The answer they come up with isthis:

Many epistemologists would agree that this conjunction is indeedabominable because it blatantly violates the basic and extremelyplausible intuition that you can't know you have hands without knowingthat you are not a BIV.[]

The tendency of society is toward stability,harmony, or equilibrium, in other words toward balance.

According to foundationalism, our justified beliefs are structured likea building: they are divided into a foundation and a superstructure,the latter resting upon the former. Beliefs belonging to the foundationare basic. Beliefs belonging to the superstructure arenonbasic and receive justification from the justified beliefsin the foundation.[]

This is accomplished through the unequaldistribution of rewards.

(Theyassume it is beneficial then try to explain how it must be beneficial.)

How is the term ‘justification’ used in ordinarylanguage? Here is an example: Tom asked Martha a question, and Martharesponded with a lie. Was she justified in lying? Jane thinks she was,for Tom's question was an inappropriate one, the answer to which wasnone of Tom's business. What might Jane mean when she thinks thatMartha was justified in responding with a lie? A natural answer isthis: She means that Martha was under no obligation to refrainfrom lying. Due the inappropriateness of Tom's question, it wasn'tMartha's duty to tell the truth. This understanding ofjustification, commonly labeled deontological, may be definedas follows: S is justified in doing x if and only ifS is not obliged to refrain from doing x.[]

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Why think that justification is internal? One argument for theinternality of justification goes as follows: "Justification isdeontological: it is a matter of duty-fulfillment. But duty-fulfillmentis internal. Therefore, justification is internal." Another argumentappeals to the brain-in-the-vat scenario we considered above: "Tim*'sbelief that he has hands is justified in the way that Tim's isjustifed. Tim* is internally the same as Tim and externally quitedifferent. Therefore, internal factors are what justify beliefs."Finally, since justification resulting from the possession of evidenceis internal justification, internalism can be supported by way ofmaking a case for evidentialism. What, then, can be said in support ofevidentialism? Evidentialists would appeal to cases in which a beliefis reliably formed but not accompanied by any experiences that wouldqualify as evidence. They would say that it's not plausible to claimthat, in cases like that, the subject's belief is justified. Hence suchcases show, according to evidentialists, that a belief can't bejustified unless it's supported by evidence.[]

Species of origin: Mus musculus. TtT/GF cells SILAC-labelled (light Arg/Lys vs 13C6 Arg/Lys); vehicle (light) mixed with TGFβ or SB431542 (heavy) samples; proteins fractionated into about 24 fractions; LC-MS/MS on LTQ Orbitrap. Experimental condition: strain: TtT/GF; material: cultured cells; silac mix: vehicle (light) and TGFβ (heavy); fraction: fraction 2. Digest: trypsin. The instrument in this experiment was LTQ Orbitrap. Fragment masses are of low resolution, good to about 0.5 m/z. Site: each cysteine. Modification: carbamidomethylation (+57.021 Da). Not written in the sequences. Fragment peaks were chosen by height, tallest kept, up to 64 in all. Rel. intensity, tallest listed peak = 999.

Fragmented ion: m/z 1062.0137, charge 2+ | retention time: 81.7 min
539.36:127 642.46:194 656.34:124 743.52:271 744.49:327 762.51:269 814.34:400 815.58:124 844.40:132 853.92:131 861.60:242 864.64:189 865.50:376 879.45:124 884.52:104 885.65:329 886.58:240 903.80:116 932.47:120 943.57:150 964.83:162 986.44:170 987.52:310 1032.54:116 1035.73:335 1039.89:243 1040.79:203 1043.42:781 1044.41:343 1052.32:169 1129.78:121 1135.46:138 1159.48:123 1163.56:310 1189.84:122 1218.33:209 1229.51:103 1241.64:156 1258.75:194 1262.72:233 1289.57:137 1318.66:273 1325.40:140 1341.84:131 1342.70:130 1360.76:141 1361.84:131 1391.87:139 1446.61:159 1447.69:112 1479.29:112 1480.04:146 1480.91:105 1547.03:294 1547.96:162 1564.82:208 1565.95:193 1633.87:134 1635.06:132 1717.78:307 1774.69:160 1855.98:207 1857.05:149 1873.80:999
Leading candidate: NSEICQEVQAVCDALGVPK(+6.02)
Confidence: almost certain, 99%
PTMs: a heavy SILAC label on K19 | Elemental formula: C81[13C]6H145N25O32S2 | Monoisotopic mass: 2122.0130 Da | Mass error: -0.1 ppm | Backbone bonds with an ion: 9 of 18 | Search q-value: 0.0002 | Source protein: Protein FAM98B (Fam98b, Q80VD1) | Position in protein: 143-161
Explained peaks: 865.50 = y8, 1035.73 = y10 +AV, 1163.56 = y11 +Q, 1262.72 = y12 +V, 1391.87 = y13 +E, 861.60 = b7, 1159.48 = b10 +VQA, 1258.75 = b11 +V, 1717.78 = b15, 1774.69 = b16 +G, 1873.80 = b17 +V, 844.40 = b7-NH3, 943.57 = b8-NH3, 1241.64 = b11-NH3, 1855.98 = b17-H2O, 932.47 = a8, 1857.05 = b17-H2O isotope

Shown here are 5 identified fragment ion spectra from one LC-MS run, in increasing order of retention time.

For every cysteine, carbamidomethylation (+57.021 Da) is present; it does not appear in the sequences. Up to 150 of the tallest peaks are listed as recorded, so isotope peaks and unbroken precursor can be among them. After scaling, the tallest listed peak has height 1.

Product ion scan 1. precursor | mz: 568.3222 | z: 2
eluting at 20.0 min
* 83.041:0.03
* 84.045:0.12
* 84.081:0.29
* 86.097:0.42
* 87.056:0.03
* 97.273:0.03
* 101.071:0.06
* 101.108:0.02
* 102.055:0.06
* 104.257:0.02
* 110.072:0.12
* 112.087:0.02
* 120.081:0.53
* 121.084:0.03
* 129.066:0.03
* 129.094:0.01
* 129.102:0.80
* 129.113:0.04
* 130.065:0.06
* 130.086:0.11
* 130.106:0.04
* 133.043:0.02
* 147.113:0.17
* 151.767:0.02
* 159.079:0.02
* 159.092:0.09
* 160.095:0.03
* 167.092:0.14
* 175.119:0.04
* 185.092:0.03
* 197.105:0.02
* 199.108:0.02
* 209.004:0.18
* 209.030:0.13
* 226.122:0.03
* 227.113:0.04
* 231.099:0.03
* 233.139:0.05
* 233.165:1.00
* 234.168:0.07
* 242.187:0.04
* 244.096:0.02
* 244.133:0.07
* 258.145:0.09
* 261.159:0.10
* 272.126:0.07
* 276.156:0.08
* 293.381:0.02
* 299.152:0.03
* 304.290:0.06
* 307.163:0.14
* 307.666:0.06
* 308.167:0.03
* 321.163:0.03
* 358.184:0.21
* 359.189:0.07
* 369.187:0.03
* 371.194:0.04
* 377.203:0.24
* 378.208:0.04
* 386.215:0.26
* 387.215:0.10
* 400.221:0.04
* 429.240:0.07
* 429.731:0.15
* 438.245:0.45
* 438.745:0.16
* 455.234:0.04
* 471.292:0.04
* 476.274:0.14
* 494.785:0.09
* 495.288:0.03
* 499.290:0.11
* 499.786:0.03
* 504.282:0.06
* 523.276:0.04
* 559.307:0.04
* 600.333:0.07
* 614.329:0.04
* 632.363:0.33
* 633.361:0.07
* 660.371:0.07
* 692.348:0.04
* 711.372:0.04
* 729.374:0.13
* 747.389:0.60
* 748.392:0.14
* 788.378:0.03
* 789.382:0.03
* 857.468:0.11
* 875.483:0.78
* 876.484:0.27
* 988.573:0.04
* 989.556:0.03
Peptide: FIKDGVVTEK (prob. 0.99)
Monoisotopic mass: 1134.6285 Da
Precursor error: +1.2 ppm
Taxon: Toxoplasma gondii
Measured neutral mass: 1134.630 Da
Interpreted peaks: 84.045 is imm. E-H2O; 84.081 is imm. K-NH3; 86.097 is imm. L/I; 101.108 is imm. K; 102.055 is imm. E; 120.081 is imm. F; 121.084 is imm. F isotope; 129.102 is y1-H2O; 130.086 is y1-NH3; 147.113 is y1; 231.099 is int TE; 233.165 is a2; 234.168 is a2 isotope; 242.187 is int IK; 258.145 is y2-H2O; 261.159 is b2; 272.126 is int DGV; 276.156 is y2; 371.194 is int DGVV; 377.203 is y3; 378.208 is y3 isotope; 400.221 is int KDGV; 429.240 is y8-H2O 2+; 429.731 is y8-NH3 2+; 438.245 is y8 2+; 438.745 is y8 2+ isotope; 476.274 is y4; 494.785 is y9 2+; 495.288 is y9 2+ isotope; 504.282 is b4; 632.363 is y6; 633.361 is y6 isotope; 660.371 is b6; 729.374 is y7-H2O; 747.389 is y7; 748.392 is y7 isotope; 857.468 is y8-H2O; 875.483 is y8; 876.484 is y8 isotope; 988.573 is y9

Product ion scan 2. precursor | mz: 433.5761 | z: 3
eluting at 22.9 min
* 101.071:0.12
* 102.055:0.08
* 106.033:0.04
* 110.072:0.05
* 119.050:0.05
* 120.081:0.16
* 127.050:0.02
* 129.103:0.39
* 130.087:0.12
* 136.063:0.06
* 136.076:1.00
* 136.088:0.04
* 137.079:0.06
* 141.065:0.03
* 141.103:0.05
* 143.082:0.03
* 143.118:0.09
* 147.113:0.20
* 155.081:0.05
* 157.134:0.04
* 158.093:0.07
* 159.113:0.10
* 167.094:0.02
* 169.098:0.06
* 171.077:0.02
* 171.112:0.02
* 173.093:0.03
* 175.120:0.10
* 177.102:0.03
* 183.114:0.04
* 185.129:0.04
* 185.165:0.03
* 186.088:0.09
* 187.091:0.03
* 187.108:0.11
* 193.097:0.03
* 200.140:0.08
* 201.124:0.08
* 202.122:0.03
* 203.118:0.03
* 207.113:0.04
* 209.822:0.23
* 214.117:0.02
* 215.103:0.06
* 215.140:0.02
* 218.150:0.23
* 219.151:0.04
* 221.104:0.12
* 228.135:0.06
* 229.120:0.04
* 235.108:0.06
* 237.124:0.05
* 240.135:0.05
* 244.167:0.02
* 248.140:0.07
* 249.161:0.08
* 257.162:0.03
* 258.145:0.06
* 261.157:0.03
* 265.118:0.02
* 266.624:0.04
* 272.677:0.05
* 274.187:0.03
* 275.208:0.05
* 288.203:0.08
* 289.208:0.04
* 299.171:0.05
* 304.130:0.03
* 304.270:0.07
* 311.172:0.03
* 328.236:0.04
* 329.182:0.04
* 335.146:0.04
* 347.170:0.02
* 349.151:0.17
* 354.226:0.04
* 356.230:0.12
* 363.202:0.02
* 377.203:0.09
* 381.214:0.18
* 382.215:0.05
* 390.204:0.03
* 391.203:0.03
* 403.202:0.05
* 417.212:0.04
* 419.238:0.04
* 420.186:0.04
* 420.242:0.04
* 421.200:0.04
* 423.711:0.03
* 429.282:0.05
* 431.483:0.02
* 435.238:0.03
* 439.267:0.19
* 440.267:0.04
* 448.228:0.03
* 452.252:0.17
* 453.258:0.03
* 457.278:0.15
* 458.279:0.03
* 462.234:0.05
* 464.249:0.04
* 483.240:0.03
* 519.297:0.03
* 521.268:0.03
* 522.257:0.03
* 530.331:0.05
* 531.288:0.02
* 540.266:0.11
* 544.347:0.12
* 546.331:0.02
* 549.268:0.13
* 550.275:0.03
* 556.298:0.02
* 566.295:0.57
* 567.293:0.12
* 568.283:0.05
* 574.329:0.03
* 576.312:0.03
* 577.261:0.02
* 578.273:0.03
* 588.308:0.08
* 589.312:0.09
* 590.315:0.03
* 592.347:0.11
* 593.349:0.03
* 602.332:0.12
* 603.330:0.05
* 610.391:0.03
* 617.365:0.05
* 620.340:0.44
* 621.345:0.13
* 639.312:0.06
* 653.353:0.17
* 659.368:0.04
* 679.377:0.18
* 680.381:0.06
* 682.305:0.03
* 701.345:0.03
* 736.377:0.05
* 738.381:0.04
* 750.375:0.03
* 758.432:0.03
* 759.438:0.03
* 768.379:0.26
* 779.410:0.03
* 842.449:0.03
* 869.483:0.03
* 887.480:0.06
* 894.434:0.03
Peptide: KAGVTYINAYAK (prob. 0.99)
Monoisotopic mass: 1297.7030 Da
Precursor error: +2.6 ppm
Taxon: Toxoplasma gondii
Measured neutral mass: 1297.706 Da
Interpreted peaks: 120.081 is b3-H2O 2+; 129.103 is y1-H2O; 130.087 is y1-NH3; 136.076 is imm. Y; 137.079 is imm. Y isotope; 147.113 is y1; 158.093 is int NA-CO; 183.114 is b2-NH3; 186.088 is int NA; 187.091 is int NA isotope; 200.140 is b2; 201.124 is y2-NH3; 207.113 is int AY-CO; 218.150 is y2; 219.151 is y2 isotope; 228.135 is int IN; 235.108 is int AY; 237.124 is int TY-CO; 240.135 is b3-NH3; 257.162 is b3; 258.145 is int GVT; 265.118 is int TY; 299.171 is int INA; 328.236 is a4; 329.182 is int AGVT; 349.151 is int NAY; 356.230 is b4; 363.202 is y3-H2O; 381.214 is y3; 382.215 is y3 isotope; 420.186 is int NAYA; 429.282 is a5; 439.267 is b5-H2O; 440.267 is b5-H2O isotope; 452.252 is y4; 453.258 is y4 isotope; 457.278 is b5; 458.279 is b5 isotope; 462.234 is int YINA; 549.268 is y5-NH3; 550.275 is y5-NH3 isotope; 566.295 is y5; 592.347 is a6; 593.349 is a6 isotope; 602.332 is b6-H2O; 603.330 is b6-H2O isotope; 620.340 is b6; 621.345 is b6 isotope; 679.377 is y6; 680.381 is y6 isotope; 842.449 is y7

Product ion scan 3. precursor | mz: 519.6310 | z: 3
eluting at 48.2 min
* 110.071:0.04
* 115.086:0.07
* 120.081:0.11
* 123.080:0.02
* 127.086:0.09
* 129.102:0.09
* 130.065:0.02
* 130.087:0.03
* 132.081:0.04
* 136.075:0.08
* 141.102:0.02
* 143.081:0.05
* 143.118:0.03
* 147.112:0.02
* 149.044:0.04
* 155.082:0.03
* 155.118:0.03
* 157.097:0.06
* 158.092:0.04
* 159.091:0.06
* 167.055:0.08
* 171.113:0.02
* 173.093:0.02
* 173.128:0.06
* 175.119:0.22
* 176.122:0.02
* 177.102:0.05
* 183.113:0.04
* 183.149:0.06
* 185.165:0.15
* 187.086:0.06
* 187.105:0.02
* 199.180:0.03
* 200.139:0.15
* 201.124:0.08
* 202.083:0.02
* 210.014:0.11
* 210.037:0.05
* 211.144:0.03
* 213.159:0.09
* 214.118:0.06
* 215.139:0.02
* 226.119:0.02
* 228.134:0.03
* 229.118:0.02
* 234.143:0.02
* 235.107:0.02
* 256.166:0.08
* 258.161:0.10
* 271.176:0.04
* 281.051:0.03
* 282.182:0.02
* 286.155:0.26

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The example of Tim and Tim* may serve as well to illustrate afurther way in which we may conceive of the difference betweeninternalism and externalism. Some internalists take the followingprinciple to be characteristic of the internalist point of view:

The CRMJ Master's Degree requires either: A.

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Thesis or non-thesis masters in engineering?

Unless something very strange is going on, (B) is an example of ajustified belief. DB tells us that (B) is basic if and only if it doesnot owe its justification to any other beliefs of yours. So if (B) isindeed basic, there might be some item or other to which (B) owes itsjustification, but that item would not be another belief of yours. Wecall this kind of basicality ‘doxastic’ because it makesbasicality a function of how your doxastic system (your belief system)is structured.